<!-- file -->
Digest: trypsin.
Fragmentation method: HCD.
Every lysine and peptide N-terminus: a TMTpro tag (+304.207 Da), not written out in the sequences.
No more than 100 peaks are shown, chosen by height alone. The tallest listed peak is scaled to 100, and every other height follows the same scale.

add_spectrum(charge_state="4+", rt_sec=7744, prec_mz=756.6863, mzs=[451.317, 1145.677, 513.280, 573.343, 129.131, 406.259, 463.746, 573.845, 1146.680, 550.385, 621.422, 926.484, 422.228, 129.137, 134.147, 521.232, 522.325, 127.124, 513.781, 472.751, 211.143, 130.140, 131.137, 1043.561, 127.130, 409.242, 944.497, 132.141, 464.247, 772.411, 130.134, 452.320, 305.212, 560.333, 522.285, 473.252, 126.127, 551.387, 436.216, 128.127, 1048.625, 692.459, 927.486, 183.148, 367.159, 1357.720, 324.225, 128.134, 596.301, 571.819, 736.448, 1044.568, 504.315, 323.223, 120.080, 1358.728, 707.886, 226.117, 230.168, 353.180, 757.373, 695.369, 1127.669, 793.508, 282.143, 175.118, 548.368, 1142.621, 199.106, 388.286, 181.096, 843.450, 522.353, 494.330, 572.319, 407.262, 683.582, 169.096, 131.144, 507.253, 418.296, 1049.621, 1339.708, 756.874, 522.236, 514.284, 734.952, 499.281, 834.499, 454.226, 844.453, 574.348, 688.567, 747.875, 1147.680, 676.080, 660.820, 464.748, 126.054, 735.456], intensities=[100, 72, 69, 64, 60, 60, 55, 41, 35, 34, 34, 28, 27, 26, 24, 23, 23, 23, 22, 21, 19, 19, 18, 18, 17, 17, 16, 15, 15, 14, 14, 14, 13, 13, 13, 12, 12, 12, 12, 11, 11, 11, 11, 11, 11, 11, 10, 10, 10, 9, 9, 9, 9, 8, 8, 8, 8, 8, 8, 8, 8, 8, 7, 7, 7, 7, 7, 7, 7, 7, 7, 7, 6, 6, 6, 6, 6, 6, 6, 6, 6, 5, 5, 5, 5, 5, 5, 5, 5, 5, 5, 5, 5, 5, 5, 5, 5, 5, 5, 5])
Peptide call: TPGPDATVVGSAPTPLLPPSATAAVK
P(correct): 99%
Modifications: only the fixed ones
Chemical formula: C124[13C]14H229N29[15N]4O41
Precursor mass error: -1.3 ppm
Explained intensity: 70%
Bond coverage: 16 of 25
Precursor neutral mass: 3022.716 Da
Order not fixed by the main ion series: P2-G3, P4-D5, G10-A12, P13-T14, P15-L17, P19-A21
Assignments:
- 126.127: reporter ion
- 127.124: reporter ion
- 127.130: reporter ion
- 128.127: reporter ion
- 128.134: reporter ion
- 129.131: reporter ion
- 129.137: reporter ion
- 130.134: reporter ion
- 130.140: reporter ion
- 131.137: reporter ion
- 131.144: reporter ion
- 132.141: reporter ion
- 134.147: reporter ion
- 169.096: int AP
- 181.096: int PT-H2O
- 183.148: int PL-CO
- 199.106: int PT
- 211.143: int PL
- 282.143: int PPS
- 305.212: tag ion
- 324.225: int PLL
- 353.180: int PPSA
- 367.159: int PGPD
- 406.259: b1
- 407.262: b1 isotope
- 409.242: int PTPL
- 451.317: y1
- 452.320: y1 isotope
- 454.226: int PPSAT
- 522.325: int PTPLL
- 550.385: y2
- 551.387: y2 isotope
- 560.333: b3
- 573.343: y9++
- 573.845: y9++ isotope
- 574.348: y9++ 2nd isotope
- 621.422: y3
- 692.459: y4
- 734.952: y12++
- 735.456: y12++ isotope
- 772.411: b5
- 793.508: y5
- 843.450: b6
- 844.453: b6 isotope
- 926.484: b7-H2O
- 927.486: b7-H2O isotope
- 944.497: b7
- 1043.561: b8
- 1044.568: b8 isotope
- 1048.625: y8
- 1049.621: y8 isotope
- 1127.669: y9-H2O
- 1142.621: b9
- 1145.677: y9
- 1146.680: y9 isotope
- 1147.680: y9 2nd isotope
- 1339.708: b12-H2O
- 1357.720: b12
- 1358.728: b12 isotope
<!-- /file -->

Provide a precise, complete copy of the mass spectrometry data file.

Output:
Digest: trypsin.
Fragmentation method: HCD.
Every lysine and peptide N-terminus: a TMTpro tag (+304.207 Da), not written out in the sequences.
No more than 100 peaks are shown, chosen by height alone. The tallest listed peak is scaled to 100, and every other height follows the same scale.

add_spectrum(charge_state="4+", rt_sec=7744, prec_mz=756.6863, mzs=[451.317, 1145.677, 513.280, 573.343, 129.131, 406.259, 463.746, 573.845, 1146.680, 550.385, 621.422, 926.484, 422.228, 129.137, 134.147, 521.232, 522.325, 127.124, 513.781, 472.751, 211.143, 130.140, 131.137, 1043.561, 127.130, 409.242, 944.497, 132.141, 464.247, 772.411, 130.134, 452.320, 305.212, 560.333, 522.285, 473.252, 126.127, 551.387, 436.216, 128.127, 1048.625, 692.459, 927.486, 183.148, 367.159, 1357.720, 324.225, 128.134, 596.301, 571.819, 736.448, 1044.568, 504.315, 323.223, 120.080, 1358.728, 707.886, 226.117, 230.168, 353.180, 757.373, 695.369, 1127.669, 793.508, 282.143, 175.118, 548.368, 1142.621, 199.106, 388.286, 181.096, 843.450, 522.353, 494.330, 572.319, 407.262, 683.582, 169.096, 131.144, 507.253, 418.296, 1049.621, 1339.708, 756.874, 522.236, 514.284, 734.952, 499.281, 834.499, 454.226, 844.453, 574.348, 688.567, 747.875, 1147.680, 676.080, 660.820, 464.748, 126.054, 735.456], intensities=[100, 72, 69, 64, 60, 60, 55, 41, 35, 34, 34, 28, 27, 26, 24, 23, 23, 23, 22, 21, 19, 19, 18, 18, 17, 17, 16, 15, 15, 14, 14, 14, 13, 13, 13, 12, 12, 12, 12, 11, 11, 11, 11, 11, 11, 11, 10, 10, 10, 9, 9, 9, 9, 8, 8, 8, 8, 8, 8, 8, 8, 8, 7, 7, 7, 7, 7, 7, 7, 7, 7, 7, 6, 6, 6, 6, 6, 6, 6, 6, 6, 5, 5, 5, 5, 5, 5, 5, 5, 5, 5, 5, 5, 5, 5, 5, 5, 5, 5, 5])
Peptide call: TPGPDATVVGSAPTPLLPPSATAAVK
P(correct): 99%
Modifications: only the fixed ones
Chemical formula: C124[13C]14H229N29[15N]4O41
Precursor mass error: -1.3 ppm
Explained intensity: 70%
Bond coverage: 16 of 25
Precursor neutral mass: 3022.716 Da
Order not fixed by the main ion series: P2-G3, P4-D5, G10-A12, P13-T14, P15-L17, P19-A21
Assignments:
- 126.127: reporter ion
- 127.124: reporter ion
- 127.130: reporter ion
- 128.127: reporter ion
- 128.134: reporter ion
- 129.131: reporter ion
- 129.137: reporter ion
- 130.134: reporter ion
- 130.140: reporter ion
- 131.137: reporter ion
- 131.144: reporter ion
- 132.141: reporter ion
- 134.147: reporter ion
- 169.096: int AP
- 181.096: int PT-H2O
- 183.148: int PL-CO
- 199.106: int PT
- 211.143: int PL
- 282.143: int PPS
- 305.212: tag ion
- 324.225: int PLL
- 353.180: int PPSA
- 367.159: int PGPD
- 406.259: b1
- 407.262: b1 isotope
- 409.242: int PTPL
- 451.317: y1
- 452.320: y1 isotope
- 454.226: int PPSAT
- 522.325: int PTPLL
- 550.385: y2
- 551.387: y2 isotope
- 560.333: b3
- 573.343: y9++
- 573.845: y9++ isotope
- 574.348: y9++ 2nd isotope
- 621.422: y3
- 692.459: y4
- 734.952: y12++
- 735.456: y12++ isotope
- 772.411: b5
- 793.508: y5
- 843.450: b6
- 844.453: b6 isotope
- 926.484: b7-H2O
- 927.486: b7-H2O isotope
- 944.497: b7
- 1043.561: b8
- 1044.568: b8 isotope
- 1048.625: y8
- 1049.621: y8 isotope
- 1127.669: y9-H2O
- 1142.621: b9
- 1145.677: y9
- 1146.680: y9 isotope
- 1147.680: y9 2nd isotope
- 1339.708: b12-H2O
- 1357.720: b12
- 1358.728: b12 isotope